Eugene Peterson, the author of The Message, makes an honest statement in his memoir: “I love being an American. I love this place in which I have been placed—its language, its history, its energy. But I don’t love ‘the American way,’ its culture and values.
“I don’t love the rampant consumerism that treats God as a product to be marketed. I don’t love the dehumanizing ways that turn men, women, and children into impersonal roles and causes and statistics. I don’t love the competitive spirit that treats others as rivals and even as enemies.”
I can’t hear Peterson’s words without reflecting on my own life. My parents were the children of immigrants who came over from Poland and Ireland in the late 1800’s. My grandparents saw America as the land of opportunity, where they would be free from religious persecution, could start businesses to provide for their family and raise their children within a community.
It’s been 130 years since my grandparents arrived at Ellis Island. Has America changed or have we?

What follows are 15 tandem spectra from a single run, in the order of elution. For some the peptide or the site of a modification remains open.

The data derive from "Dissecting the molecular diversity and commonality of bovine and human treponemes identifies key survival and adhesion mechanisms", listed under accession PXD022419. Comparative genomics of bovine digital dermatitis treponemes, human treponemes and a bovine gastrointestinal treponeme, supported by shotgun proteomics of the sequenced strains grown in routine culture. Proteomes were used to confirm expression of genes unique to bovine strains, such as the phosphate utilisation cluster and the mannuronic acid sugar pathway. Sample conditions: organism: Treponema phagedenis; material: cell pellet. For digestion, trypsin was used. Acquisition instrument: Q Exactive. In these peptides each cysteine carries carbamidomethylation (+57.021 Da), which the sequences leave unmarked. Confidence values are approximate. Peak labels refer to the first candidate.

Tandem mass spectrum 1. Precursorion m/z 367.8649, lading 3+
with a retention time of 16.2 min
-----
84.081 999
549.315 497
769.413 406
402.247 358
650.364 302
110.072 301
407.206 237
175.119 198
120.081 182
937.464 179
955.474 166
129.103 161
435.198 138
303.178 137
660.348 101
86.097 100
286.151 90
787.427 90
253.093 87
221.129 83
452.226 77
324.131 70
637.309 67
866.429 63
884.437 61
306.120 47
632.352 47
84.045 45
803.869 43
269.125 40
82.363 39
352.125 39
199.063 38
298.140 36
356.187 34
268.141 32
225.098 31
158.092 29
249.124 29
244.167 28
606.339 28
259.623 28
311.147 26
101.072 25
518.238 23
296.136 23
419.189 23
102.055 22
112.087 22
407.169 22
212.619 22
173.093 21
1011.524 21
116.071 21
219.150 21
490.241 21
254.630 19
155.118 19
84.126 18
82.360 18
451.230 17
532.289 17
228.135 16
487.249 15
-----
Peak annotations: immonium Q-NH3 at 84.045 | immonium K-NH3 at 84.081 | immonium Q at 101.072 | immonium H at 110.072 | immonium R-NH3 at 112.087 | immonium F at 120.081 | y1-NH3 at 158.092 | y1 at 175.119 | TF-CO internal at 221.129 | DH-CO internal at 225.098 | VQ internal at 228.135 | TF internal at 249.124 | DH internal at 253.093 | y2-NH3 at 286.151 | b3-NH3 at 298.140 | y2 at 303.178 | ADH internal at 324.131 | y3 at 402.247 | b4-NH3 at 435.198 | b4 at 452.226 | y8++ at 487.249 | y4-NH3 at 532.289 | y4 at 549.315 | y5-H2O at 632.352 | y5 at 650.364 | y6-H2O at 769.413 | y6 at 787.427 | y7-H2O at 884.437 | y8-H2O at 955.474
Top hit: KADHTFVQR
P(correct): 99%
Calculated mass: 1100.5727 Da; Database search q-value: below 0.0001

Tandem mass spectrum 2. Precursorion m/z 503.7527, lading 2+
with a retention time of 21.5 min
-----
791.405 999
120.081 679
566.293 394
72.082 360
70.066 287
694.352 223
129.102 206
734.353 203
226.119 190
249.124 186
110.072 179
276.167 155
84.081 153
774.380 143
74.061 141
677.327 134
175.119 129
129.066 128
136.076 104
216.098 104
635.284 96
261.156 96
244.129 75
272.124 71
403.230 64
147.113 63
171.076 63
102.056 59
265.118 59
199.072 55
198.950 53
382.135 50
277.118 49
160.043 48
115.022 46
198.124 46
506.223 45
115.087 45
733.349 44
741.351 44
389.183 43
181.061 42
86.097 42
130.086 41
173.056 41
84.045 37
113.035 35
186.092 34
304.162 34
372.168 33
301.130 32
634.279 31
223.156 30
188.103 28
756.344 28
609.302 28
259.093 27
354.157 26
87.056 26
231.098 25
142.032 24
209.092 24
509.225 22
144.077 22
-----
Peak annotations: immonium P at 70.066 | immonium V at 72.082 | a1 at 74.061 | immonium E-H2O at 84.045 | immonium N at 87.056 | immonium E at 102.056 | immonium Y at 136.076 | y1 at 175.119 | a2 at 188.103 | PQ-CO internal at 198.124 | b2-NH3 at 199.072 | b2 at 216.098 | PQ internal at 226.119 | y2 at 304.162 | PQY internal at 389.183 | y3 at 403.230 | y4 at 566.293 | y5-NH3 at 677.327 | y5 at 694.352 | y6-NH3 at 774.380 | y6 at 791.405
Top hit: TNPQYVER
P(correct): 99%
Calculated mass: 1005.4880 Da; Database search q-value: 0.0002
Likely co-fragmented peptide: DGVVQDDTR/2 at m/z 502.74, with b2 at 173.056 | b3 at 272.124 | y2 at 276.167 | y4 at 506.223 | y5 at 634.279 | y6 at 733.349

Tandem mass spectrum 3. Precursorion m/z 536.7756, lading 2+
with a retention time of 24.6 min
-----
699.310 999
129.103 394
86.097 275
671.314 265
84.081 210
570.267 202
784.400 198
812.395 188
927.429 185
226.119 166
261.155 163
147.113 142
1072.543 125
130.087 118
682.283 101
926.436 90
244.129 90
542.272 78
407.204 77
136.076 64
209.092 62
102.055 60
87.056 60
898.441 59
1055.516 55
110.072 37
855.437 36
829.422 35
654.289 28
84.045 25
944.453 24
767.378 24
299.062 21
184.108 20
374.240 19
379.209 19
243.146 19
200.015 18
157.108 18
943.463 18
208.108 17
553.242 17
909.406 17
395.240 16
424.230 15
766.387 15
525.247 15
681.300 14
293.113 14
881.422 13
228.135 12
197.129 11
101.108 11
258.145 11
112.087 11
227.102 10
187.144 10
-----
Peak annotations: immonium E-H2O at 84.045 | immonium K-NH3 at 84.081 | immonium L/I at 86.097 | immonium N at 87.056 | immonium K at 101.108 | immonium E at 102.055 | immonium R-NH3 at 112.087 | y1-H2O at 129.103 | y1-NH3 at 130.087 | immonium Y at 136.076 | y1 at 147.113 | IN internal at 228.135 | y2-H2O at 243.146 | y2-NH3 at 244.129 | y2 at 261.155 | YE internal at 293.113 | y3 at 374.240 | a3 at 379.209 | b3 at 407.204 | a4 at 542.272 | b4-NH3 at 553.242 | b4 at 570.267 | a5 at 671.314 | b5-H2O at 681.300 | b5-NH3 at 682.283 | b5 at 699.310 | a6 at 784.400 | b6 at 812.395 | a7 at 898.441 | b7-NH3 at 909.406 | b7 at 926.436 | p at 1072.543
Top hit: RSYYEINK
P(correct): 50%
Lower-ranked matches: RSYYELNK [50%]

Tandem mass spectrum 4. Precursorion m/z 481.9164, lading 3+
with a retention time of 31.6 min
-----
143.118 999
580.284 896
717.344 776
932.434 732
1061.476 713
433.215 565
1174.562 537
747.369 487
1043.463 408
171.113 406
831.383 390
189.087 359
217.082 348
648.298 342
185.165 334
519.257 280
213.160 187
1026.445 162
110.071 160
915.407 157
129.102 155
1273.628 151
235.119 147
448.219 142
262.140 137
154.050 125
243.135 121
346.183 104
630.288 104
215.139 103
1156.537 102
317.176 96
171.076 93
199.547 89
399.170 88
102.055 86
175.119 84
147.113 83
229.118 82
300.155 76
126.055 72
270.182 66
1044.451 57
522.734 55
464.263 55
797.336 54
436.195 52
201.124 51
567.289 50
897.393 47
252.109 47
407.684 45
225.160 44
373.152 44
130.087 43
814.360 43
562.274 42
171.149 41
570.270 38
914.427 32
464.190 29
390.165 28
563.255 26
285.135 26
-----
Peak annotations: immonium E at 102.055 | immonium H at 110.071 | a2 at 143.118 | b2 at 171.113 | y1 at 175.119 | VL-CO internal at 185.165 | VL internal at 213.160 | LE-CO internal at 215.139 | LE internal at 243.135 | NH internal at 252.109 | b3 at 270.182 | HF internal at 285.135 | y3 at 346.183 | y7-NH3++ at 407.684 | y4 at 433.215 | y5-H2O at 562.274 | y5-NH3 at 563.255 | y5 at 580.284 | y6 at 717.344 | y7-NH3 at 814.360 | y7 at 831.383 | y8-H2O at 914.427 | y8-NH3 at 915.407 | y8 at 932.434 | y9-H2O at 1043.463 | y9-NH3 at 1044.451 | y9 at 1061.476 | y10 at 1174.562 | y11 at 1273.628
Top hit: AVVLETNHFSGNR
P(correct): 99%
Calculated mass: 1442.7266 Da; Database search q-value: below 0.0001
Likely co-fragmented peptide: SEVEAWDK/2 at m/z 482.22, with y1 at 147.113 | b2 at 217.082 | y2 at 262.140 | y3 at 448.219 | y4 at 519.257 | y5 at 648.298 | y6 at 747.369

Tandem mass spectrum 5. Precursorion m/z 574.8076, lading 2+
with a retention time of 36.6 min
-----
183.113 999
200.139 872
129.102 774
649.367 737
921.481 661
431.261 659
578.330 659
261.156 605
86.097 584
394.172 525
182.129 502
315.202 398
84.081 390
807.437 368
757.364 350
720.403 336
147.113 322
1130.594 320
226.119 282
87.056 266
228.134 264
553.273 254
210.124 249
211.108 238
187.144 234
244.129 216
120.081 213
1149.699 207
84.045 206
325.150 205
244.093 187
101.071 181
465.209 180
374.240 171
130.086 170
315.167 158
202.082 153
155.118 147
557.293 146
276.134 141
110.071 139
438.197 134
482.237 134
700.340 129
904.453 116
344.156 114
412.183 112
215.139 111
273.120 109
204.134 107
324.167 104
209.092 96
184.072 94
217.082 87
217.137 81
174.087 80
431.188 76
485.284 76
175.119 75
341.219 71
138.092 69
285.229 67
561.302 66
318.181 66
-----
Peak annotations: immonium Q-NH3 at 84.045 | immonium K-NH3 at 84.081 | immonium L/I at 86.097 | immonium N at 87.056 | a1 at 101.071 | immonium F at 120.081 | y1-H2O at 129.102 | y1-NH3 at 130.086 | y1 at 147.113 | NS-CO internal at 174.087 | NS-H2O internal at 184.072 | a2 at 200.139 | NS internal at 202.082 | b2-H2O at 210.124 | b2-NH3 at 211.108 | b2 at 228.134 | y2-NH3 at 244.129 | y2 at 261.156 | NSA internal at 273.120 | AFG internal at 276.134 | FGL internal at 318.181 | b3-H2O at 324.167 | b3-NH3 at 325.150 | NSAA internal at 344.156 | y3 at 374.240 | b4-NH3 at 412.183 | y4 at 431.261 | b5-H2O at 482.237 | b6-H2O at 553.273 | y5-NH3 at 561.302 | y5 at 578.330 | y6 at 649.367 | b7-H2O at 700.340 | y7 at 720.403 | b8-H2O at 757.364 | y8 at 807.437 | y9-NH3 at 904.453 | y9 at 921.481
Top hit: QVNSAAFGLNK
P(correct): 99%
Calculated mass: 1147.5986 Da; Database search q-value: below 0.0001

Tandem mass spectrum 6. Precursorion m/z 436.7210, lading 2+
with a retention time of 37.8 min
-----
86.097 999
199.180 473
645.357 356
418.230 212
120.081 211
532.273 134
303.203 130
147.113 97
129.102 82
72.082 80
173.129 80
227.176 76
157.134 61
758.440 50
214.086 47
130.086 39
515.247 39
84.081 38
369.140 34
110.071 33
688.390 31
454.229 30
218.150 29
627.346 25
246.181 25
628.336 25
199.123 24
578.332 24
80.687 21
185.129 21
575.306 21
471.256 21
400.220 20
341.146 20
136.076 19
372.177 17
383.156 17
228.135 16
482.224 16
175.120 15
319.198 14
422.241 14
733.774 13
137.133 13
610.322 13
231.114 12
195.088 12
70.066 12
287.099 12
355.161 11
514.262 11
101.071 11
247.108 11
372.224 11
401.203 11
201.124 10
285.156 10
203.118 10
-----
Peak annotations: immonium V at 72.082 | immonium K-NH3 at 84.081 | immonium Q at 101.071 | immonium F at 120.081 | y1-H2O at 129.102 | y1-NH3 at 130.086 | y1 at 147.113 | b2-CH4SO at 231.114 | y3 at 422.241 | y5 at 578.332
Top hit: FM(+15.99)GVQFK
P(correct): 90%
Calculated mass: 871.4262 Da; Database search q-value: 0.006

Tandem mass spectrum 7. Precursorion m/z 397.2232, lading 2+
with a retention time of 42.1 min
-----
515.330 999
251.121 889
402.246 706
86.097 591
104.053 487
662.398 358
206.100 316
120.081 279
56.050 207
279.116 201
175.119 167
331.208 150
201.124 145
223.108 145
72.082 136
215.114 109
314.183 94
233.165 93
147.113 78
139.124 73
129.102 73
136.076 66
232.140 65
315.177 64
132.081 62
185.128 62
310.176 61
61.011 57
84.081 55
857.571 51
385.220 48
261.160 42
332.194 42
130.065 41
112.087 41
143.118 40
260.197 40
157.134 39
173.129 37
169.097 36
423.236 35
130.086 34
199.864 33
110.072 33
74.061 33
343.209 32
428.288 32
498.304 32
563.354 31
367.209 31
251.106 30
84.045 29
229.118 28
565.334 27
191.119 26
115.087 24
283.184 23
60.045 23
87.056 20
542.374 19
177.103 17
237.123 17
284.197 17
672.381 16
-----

Do we treat God like a product to be marketed with more programs and flashy worship services?
Do we make generalizations instead of treating people as individuals to be loved?
Are we so eager to get ahead that everyone is a rival and enemy until proven otherwise?
It may take a revolution to turn our “buy me” culture on its ear, to go back to having real relationships instead of Facebook “friends,” and to look upon all people as someone to care for, rather than someone to judge.
I can’t control others, but the revolution starts within me.
Blessings, my friend,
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